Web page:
The sound made by 100 tonnes of steel and carbon fibre rotating 400 feet overhead is surprisingly understated. Each whoosh of the 260 foot blades spans an area the size of the London Eye and generates enough electricity to power the average British home for 24 hours.
There are 32 of these 8MW turbines in the second phase of Dong Energy’s Burbo Bank wind farm spinning off the Merseyside coast.
They are the most powerful ever, dotting an area the size of almost 6,000 football pitches within the Irish Sea, each one a beacon of Britain’s global dominance in the booming offshore wind industry.
Benj Sykes, the UK boss for Dong Energy’s wind power business, predicts he may be cutting the ribbon on turbines with double this power capacity by 2024.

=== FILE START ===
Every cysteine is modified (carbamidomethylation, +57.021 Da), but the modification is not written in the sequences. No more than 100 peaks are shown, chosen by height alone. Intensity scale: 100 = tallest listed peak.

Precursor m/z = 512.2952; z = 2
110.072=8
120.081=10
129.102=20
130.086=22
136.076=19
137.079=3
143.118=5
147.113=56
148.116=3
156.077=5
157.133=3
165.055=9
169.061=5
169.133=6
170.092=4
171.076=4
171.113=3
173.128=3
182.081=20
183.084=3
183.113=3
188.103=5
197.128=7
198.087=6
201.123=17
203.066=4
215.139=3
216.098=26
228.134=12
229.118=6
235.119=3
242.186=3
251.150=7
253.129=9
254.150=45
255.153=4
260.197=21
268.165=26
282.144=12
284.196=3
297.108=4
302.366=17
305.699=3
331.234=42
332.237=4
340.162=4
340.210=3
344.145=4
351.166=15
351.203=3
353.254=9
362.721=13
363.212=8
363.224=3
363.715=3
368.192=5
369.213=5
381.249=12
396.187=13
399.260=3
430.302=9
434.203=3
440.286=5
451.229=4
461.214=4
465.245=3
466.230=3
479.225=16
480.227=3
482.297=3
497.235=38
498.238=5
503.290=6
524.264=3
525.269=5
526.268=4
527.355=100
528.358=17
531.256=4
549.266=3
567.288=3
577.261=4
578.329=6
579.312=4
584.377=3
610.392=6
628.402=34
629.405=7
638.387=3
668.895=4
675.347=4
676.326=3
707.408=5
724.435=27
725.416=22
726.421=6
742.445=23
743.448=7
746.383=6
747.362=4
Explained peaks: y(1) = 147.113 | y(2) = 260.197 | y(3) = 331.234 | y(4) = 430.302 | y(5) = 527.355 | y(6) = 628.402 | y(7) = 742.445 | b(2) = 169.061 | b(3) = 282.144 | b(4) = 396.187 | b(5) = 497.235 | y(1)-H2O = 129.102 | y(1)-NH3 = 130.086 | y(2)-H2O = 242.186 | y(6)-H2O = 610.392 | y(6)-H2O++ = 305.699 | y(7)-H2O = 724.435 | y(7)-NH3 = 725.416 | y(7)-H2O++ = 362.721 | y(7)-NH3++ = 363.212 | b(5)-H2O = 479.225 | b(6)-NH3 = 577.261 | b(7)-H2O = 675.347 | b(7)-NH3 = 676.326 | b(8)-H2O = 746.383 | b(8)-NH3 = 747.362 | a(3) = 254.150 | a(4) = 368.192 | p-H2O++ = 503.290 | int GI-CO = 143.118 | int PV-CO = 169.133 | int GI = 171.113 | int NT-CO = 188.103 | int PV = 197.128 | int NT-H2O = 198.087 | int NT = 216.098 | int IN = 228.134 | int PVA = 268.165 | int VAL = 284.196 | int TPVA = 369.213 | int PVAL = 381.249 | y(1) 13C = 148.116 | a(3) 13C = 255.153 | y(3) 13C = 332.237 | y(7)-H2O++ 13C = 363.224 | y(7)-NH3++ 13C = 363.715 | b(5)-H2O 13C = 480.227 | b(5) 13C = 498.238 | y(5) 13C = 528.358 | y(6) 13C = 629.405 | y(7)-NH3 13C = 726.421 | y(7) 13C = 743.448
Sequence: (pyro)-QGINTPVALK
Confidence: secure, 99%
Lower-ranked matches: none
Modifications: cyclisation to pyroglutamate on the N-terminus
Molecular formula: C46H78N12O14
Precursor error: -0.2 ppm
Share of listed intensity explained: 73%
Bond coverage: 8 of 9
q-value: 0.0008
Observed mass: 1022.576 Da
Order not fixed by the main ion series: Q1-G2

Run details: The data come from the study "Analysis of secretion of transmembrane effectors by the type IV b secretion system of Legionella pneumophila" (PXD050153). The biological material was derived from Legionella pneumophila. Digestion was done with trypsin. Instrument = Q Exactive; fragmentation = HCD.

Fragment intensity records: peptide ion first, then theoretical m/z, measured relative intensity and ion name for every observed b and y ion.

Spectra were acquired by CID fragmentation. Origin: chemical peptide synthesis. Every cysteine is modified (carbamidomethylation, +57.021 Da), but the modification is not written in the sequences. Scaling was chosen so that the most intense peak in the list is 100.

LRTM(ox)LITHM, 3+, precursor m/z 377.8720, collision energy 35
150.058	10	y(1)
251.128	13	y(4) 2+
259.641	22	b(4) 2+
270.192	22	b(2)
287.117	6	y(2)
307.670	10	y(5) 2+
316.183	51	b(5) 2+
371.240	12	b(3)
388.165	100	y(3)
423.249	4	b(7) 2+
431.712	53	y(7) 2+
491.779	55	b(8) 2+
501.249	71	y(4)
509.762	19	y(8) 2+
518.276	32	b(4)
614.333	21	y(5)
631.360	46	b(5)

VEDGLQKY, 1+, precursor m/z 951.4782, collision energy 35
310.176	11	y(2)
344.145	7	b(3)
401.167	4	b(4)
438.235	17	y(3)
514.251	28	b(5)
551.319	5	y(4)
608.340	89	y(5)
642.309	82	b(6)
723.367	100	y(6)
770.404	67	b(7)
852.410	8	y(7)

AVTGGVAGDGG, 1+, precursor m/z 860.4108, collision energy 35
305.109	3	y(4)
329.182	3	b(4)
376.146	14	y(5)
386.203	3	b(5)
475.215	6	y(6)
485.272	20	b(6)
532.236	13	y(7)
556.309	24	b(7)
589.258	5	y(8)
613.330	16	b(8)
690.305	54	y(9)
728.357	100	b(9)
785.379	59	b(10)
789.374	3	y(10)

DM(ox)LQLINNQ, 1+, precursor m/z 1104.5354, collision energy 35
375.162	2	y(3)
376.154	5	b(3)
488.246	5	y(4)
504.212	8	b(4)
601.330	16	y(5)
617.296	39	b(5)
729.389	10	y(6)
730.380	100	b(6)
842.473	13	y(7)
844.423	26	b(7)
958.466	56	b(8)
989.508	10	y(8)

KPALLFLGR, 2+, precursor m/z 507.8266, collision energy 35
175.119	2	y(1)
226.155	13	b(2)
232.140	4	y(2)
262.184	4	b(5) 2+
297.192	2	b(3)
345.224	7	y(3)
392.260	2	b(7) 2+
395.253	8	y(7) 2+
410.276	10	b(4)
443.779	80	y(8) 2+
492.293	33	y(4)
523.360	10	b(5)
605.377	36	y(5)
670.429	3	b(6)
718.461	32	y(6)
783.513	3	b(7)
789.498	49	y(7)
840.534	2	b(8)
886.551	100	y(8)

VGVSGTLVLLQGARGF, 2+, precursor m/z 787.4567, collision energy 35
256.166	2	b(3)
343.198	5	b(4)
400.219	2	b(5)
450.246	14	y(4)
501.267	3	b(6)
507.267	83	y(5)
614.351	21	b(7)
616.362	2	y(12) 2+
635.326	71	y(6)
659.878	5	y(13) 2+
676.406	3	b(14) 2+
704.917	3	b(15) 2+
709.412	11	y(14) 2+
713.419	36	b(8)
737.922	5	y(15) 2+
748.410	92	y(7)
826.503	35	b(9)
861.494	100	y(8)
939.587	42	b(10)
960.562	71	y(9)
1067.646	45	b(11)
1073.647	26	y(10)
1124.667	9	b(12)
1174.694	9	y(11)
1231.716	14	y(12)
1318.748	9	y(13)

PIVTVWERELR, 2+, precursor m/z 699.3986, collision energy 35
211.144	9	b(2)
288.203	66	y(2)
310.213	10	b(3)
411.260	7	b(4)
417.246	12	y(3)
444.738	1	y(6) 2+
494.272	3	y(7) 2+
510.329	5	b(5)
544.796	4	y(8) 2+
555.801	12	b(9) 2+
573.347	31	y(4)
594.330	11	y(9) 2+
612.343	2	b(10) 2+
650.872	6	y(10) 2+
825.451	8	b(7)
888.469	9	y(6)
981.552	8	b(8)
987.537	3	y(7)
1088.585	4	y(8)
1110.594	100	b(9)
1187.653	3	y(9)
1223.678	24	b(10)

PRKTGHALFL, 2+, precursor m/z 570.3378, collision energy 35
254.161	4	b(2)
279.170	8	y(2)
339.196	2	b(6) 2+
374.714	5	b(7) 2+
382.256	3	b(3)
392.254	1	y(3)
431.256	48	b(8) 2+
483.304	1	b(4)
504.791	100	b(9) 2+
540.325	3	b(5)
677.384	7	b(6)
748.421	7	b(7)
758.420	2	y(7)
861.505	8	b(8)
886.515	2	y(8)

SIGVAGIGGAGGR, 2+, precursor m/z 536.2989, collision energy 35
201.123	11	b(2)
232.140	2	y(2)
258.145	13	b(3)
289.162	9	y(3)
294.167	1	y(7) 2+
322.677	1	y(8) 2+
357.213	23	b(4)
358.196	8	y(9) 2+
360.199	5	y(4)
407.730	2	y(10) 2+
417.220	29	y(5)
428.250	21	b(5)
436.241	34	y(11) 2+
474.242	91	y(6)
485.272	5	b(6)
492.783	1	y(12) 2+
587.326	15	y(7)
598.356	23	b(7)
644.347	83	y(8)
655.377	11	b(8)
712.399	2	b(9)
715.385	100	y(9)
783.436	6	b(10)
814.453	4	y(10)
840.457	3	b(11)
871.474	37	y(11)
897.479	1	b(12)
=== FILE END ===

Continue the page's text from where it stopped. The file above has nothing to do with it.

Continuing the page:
“If you wind the clock back four or five years, this scale of technology was considered very ambitious. Now, you can see them in reality, commercially deployed. It’s very difficult to say where we will ultimately get to,”
Wind turbines have already more than doubled their power capacity since Dong Energy constructed the first phase of Burbo Bank in 2007 with 3.7MW structures. By the mid-2020s turbines may double again and a capacity of 15MW could be spinning in Europe’s waters.
As the efficiency and power potential of each turbine increases, costs keep falling.
Read more: The Telegraph